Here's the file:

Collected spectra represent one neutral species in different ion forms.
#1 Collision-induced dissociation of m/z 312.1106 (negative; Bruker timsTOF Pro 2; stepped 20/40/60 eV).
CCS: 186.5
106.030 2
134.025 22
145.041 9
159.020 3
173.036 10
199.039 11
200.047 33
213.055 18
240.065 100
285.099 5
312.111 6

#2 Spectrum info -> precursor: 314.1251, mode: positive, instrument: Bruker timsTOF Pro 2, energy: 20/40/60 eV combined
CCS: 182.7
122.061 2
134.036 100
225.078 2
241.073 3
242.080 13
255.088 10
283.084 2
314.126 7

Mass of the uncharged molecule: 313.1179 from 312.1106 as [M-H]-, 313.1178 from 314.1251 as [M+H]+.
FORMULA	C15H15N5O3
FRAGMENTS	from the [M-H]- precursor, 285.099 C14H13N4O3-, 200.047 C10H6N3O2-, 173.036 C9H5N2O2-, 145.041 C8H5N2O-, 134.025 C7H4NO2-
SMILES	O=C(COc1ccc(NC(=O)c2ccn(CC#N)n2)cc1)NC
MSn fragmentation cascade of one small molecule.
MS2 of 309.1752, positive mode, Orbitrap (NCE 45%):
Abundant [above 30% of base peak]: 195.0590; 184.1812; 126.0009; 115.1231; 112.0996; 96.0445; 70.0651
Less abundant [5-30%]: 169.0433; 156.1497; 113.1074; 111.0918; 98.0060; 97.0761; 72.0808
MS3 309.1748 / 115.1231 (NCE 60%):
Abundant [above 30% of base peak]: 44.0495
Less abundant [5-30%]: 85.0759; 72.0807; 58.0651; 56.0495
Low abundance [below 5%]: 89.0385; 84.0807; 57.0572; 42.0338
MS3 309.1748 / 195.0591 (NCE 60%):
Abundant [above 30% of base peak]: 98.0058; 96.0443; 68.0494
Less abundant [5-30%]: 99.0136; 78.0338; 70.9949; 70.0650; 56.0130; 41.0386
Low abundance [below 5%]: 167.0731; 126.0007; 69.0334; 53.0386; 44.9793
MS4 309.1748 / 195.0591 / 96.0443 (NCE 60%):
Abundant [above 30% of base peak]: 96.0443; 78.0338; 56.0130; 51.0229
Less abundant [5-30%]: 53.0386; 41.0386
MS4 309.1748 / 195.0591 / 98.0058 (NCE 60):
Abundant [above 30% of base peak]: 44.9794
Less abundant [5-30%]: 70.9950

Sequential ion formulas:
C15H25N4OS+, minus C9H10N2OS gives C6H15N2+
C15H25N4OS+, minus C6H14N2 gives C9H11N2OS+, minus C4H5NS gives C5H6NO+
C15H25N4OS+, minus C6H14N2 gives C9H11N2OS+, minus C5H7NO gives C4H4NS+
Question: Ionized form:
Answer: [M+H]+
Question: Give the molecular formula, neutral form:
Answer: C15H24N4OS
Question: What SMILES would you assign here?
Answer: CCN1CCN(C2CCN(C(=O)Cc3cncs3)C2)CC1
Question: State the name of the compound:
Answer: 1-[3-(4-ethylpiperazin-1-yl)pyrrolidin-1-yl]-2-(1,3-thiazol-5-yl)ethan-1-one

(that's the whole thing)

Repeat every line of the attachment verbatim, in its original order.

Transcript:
Collected spectra represent one neutral species in different ion forms.
#1 Collision-induced dissociation of m/z 312.1106 (negative; Bruker timsTOF Pro 2; stepped 20/40/60 eV).
CCS: 186.5
106.030 2
134.025 22
145.041 9
159.020 3
173.036 10
199.039 11
200.047 33
213.055 18
240.065 100
285.099 5
312.111 6

#2 Spectrum info -> precursor: 314.1251, mode: positive, instrument: Bruker timsTOF Pro 2, energy: 20/40/60 eV combined
CCS: 182.7
122.061 2
134.036 100
225.078 2
241.073 3
242.080 13
255.088 10
283.084 2
314.126 7

Mass of the uncharged molecule: 313.1179 from 312.1106 as [M-H]-, 313.1178 from 314.1251 as [M+H]+.
FORMULA	C15H15N5O3
FRAGMENTS	from the [M-H]- precursor, 285.099 C14H13N4O3-, 200.047 C10H6N3O2-, 173.036 C9H5N2O2-, 145.041 C8H5N2O-, 134.025 C7H4NO2-
SMILES	O=C(COc1ccc(NC(=O)c2ccn(CC#N)n2)cc1)NC
MSn fragmentation cascade of one small molecule.
MS2 of 309.1752, positive mode, Orbitrap (NCE 45%):
Abundant [above 30% of base peak]: 195.0590; 184.1812; 126.0009; 115.1231; 112.0996; 96.0445; 70.0651
Less abundant [5-30%]: 169.0433; 156.1497; 113.1074; 111.0918; 98.0060; 97.0761; 72.0808
MS3 309.1748 / 115.1231 (NCE 60%):
Abundant [above 30% of base peak]: 44.0495
Less abundant [5-30%]: 85.0759; 72.0807; 58.0651; 56.0495
Low abundance [below 5%]: 89.0385; 84.0807; 57.0572; 42.0338
MS3 309.1748 / 195.0591 (NCE 60%):
Abundant [above 30% of base peak]: 98.0058; 96.0443; 68.0494
Less abundant [5-30%]: 99.0136; 78.0338; 70.9949; 70.0650; 56.0130; 41.0386
Low abundance [below 5%]: 167.0731; 126.0007; 69.0334; 53.0386; 44.9793
MS4 309.1748 / 195.0591 / 96.0443 (NCE 60%):
Abundant [above 30% of base peak]: 96.0443; 78.0338; 56.0130; 51.0229
Less abundant [5-30%]: 53.0386; 41.0386
MS4 309.1748 / 195.0591 / 98.0058 (NCE 60):
Abundant [above 30% of base peak]: 44.9794
Less abundant [5-30%]: 70.9950

Sequential ion formulas:
C15H25N4OS+, minus C9H10N2OS gives C6H15N2+
C15H25N4OS+, minus C6H14N2 gives C9H11N2OS+, minus C4H5NS gives C5H6NO+
C15H25N4OS+, minus C6H14N2 gives C9H11N2OS+, minus C5H7NO gives C4H4NS+
Question: Ionized form:
Answer: [M+H]+
Question: Give the molecular formula, neutral form:
Answer: C15H24N4OS
Question: What SMILES would you assign here?
Answer: CCN1CCN(C2CCN(C(=O)Cc3cncs3)C2)CC1
Question: State the name of the compound:
Answer: 1-[3-(4-ethylpiperazin-1-yl)pyrrolidin-1-yl]-2-(1,3-thiazol-5-yl)ethan-1-one